Galapagos passage day 5
25 March 2012 | 18 22'S:85 16'W, Pacific ocean
Today dawned with a mostly clear sky, the first visible sunrise of this passage. Last night, our first well within the tropic zone, was marked by relentless squalls, a completely moonless night, and the need for the watch captain to actively operate this vessel by instrument. At regular intervals, we would be in mild conditions, then hear the roar of the wind in the sails, the rush of water by the hulls, and the humming of the floorboards as Hekla surged to 13, 14, even 15 knots. The boat motion would change, usually for the better, as we would sail closer to the speed of the waves instead of bumping around as they rolled under us. There are no visual clues to the environment, it is all dark except for the dim glow of the instruments. The watch captain would punch in new parameters to the autopilot, to sail deeper, slower, safer, then stare at the wind speed indicator, 25, 26, 27, 26, whew, the watch instructions say to wake captain if wind speed reaches 28; not this tim e. Then it would be over, eery silence, the boat slowed, and the waves would toss the boat around a bit as the sails began slatting, banging against their control lines, lacking the wind pressure that keeps it all taught and powerful. The watch person would then look at the other end of the watch instructions, where it says "start engine if wind speed drops below 8 knots."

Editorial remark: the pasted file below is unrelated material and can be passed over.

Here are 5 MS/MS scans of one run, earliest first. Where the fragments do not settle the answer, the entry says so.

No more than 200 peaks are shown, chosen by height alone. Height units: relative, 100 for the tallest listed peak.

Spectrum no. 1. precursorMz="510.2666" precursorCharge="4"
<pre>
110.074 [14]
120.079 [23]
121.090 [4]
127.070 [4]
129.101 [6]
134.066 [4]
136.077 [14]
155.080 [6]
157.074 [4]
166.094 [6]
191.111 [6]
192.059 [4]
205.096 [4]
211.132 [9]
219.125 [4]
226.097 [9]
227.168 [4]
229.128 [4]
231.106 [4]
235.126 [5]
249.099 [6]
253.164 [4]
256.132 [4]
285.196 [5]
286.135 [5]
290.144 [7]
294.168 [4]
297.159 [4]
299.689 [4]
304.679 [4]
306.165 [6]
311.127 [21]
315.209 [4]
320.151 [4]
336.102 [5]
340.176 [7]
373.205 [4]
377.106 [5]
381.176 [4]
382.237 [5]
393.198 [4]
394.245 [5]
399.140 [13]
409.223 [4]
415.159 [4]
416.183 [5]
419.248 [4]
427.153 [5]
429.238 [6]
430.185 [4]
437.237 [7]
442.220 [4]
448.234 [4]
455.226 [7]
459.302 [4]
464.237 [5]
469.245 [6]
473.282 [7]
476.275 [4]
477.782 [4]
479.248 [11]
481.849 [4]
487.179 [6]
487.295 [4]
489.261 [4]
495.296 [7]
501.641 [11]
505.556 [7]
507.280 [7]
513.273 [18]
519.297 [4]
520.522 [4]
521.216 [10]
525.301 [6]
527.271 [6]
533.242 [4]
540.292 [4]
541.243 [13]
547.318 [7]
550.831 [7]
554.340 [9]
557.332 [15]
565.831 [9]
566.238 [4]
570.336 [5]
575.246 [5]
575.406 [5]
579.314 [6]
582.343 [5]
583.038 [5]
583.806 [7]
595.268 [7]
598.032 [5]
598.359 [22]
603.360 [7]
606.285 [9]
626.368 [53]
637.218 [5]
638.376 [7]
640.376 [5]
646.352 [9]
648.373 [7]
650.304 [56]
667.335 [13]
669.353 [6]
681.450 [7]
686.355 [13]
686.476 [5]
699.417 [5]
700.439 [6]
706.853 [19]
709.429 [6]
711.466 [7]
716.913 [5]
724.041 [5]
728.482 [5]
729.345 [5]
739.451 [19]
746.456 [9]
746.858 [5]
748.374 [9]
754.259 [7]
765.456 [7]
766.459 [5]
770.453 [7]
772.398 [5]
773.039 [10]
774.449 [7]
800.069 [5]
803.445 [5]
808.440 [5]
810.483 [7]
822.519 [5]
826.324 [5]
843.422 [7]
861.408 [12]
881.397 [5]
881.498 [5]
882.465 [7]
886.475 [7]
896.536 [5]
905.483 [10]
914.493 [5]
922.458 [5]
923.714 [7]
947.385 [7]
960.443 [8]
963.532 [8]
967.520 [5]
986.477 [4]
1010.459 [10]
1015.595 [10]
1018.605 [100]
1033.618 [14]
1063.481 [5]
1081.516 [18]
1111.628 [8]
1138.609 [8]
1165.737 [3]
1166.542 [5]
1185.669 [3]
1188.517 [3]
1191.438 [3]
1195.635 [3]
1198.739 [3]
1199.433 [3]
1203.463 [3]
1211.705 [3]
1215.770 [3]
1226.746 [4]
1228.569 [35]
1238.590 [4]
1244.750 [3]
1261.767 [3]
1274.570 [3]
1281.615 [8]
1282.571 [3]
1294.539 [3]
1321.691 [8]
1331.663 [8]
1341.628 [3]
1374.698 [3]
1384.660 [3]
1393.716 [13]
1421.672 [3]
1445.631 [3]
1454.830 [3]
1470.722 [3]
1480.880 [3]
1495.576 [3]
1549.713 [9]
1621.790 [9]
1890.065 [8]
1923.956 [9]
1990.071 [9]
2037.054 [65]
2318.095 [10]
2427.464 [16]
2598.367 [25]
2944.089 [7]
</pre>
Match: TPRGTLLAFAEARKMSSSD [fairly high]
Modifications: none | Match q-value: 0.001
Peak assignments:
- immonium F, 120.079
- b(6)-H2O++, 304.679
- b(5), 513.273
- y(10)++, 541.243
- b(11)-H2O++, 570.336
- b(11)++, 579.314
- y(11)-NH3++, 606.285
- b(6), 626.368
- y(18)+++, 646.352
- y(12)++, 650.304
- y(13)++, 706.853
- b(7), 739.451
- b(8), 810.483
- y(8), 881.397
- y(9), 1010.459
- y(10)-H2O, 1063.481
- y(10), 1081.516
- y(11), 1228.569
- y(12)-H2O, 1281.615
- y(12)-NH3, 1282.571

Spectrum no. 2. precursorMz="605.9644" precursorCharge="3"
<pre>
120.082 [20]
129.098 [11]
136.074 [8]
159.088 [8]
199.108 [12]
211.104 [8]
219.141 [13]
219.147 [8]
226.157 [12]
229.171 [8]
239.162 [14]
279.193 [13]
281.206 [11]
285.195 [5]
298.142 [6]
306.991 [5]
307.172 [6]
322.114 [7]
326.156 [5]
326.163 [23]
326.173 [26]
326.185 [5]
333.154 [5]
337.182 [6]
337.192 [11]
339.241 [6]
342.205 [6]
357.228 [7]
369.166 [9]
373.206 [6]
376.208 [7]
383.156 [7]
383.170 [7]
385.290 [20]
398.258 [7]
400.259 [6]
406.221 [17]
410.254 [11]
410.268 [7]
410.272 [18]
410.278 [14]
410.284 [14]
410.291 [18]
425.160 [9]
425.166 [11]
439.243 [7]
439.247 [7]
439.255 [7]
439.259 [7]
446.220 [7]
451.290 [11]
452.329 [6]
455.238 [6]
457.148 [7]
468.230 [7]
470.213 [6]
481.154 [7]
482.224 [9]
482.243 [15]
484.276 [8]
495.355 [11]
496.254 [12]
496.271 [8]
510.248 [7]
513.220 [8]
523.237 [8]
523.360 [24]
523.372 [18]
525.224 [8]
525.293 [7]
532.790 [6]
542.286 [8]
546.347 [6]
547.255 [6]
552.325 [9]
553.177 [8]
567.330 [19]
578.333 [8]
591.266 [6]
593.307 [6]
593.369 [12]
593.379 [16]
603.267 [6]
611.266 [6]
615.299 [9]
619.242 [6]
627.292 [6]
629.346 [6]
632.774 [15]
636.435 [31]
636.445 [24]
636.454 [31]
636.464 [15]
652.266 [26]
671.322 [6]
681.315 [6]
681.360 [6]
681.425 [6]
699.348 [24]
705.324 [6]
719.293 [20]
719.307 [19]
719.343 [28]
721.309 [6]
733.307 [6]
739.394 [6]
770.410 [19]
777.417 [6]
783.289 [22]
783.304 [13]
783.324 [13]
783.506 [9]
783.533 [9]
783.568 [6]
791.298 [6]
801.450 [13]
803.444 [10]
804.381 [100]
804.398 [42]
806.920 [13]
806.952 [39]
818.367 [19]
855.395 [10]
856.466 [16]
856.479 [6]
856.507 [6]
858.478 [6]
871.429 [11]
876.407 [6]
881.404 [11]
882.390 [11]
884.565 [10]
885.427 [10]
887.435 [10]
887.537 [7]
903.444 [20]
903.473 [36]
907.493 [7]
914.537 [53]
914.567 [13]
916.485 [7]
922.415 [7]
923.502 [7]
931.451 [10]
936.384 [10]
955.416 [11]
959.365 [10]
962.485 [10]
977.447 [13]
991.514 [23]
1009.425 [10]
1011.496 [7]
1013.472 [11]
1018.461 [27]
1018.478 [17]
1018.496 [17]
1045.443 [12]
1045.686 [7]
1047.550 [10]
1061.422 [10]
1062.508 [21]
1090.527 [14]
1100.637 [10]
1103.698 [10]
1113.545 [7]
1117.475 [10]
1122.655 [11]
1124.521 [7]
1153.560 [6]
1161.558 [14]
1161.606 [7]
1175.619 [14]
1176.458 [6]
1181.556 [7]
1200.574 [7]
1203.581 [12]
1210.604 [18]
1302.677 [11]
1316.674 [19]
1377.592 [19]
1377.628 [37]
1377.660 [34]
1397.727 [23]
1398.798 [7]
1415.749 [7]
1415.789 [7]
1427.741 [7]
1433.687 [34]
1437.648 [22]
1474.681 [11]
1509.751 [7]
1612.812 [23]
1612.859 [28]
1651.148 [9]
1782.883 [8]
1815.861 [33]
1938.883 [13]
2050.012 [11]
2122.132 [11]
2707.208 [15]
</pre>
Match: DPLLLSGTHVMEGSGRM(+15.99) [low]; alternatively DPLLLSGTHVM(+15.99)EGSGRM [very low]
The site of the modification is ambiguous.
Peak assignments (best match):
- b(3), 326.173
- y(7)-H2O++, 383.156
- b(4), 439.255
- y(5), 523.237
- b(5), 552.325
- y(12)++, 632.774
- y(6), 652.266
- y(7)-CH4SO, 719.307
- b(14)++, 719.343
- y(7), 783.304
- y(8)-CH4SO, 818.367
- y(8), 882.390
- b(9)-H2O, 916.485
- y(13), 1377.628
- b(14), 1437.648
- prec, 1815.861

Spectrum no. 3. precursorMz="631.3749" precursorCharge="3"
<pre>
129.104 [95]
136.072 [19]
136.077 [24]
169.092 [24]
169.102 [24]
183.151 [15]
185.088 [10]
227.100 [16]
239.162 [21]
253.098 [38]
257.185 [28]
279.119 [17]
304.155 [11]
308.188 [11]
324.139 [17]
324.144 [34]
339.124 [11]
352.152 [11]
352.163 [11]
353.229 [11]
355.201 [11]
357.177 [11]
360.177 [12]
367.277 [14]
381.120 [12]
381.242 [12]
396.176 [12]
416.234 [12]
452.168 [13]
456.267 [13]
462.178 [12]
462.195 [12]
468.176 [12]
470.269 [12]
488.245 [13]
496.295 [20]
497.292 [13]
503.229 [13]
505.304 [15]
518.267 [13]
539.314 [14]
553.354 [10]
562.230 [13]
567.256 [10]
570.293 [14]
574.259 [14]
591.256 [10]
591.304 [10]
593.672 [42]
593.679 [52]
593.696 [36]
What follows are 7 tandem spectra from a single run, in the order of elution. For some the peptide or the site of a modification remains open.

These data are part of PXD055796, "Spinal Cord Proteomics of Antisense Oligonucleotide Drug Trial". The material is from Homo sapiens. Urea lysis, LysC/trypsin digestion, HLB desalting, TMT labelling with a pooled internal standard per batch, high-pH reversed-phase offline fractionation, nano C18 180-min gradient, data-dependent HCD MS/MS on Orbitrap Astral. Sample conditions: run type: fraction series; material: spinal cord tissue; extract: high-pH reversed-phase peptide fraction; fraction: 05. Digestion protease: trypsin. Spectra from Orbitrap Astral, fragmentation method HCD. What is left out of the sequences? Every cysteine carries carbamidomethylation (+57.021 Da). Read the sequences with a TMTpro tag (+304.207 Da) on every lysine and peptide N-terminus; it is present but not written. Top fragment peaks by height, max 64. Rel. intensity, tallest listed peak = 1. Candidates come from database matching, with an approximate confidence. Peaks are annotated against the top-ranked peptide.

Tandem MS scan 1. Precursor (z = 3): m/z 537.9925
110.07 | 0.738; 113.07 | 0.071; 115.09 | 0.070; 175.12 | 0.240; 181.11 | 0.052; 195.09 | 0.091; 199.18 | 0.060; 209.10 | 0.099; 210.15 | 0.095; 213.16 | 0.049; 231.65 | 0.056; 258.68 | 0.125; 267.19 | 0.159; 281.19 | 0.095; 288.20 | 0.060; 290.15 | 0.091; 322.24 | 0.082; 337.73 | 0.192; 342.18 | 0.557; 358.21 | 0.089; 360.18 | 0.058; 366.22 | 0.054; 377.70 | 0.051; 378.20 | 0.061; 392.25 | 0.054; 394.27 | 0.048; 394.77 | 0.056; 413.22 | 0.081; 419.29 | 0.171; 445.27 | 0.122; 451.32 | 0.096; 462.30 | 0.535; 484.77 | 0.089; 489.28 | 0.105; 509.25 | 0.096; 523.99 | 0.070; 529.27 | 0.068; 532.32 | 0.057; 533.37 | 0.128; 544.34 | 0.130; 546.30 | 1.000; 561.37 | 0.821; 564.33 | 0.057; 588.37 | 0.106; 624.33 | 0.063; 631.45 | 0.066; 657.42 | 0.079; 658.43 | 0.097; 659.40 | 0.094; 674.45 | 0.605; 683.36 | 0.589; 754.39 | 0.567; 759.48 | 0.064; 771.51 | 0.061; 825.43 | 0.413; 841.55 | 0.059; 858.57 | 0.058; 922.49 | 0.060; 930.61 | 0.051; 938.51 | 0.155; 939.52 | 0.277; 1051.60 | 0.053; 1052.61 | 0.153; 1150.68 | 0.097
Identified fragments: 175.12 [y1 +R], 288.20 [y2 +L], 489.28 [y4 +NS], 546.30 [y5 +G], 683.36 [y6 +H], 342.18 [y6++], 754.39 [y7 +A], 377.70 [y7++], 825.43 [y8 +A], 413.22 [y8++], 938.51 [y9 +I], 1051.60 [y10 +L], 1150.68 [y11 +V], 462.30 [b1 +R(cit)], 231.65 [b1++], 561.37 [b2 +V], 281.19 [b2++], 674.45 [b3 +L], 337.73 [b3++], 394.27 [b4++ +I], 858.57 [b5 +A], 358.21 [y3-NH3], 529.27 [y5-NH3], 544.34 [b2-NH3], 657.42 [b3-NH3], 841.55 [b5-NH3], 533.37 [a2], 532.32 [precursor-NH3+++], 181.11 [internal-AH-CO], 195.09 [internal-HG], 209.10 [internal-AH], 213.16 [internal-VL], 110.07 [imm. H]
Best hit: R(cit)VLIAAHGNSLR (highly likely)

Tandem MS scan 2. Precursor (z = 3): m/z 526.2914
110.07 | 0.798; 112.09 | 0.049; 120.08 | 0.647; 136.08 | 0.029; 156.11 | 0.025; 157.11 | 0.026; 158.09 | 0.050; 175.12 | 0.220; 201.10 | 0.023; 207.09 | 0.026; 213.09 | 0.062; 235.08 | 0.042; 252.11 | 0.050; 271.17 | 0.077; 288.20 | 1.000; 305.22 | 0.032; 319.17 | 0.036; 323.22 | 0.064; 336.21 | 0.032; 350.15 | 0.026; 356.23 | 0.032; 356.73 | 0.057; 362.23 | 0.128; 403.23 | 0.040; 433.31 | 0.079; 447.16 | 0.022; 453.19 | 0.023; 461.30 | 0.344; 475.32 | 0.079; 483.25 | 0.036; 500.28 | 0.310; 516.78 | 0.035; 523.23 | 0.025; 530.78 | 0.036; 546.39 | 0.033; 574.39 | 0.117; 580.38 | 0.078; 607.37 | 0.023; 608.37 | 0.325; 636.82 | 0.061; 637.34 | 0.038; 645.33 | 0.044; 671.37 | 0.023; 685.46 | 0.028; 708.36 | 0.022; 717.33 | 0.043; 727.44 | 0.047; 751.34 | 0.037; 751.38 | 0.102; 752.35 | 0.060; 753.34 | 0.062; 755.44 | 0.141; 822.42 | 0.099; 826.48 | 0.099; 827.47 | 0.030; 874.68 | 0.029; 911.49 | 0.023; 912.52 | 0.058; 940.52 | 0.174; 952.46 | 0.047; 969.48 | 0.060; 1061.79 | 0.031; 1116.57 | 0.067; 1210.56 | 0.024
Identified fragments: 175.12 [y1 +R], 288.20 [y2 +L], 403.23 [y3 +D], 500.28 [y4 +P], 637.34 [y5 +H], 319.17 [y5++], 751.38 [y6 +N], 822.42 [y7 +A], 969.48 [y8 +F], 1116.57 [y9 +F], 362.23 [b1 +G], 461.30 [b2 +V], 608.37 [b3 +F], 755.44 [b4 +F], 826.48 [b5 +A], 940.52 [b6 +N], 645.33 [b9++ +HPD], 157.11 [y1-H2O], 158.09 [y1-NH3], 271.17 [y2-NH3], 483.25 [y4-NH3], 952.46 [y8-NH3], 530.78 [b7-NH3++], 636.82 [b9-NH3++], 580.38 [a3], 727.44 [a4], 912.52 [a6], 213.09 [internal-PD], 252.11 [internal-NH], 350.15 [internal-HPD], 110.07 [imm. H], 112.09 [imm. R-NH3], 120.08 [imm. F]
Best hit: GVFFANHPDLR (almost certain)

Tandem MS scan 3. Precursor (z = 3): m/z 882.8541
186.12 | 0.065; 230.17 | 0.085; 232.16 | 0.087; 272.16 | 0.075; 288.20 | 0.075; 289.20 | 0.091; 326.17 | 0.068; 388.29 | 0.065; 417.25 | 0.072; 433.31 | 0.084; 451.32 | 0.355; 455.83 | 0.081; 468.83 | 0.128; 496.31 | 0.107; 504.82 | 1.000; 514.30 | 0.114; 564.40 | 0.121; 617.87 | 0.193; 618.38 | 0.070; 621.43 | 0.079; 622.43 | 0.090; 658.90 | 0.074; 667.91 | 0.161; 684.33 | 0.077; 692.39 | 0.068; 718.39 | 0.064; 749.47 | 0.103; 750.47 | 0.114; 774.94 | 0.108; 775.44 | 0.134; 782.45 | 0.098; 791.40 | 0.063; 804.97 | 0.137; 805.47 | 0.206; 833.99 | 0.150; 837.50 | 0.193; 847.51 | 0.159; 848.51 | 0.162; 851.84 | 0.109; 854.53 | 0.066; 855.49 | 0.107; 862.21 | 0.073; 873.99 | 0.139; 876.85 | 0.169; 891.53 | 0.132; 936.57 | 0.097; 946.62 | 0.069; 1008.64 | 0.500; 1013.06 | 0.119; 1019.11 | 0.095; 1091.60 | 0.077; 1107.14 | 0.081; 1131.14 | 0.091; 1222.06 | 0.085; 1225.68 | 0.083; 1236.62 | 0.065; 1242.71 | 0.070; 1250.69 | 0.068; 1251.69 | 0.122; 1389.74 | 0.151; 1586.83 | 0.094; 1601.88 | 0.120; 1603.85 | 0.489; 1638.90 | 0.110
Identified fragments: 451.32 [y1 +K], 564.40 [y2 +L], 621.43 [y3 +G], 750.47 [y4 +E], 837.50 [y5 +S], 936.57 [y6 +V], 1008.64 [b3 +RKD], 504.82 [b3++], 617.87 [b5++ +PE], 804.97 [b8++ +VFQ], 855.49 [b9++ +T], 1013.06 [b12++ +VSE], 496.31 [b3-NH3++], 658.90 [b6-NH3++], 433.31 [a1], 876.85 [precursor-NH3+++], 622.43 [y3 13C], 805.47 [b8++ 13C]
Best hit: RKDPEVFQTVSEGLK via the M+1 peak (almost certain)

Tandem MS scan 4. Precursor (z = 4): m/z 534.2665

Tropical squalls are like this. Some days nothing, other days we will stay busy. Usually less then 30 knots peak wind speed, nothing that a single reef and deep sailing angles cannot handle safely. For better or worse, the night has most of the squalls and the days are clear and steady. This morning, the wind has backed to a very favorable ENE direction, and Hekla is power reaching in the sweet spot, 9 to 12 knots, eager to make up the miles lost in the night.
In just a few weeks this crew has experienced the relentless rains of Patagonia, the mid-latitude need to wait for a good weather window to set sail then hold on tight for what ever really happens, the race to escape the building high winds of middle eastern south Pacific and head for the tropics, and now finally the relatively smooth, warm, trade wind sailing that has long been enjoyed by sailors. Today will mark our halfway point from Robinson Crusoe Islands to the Galapagos. Onward!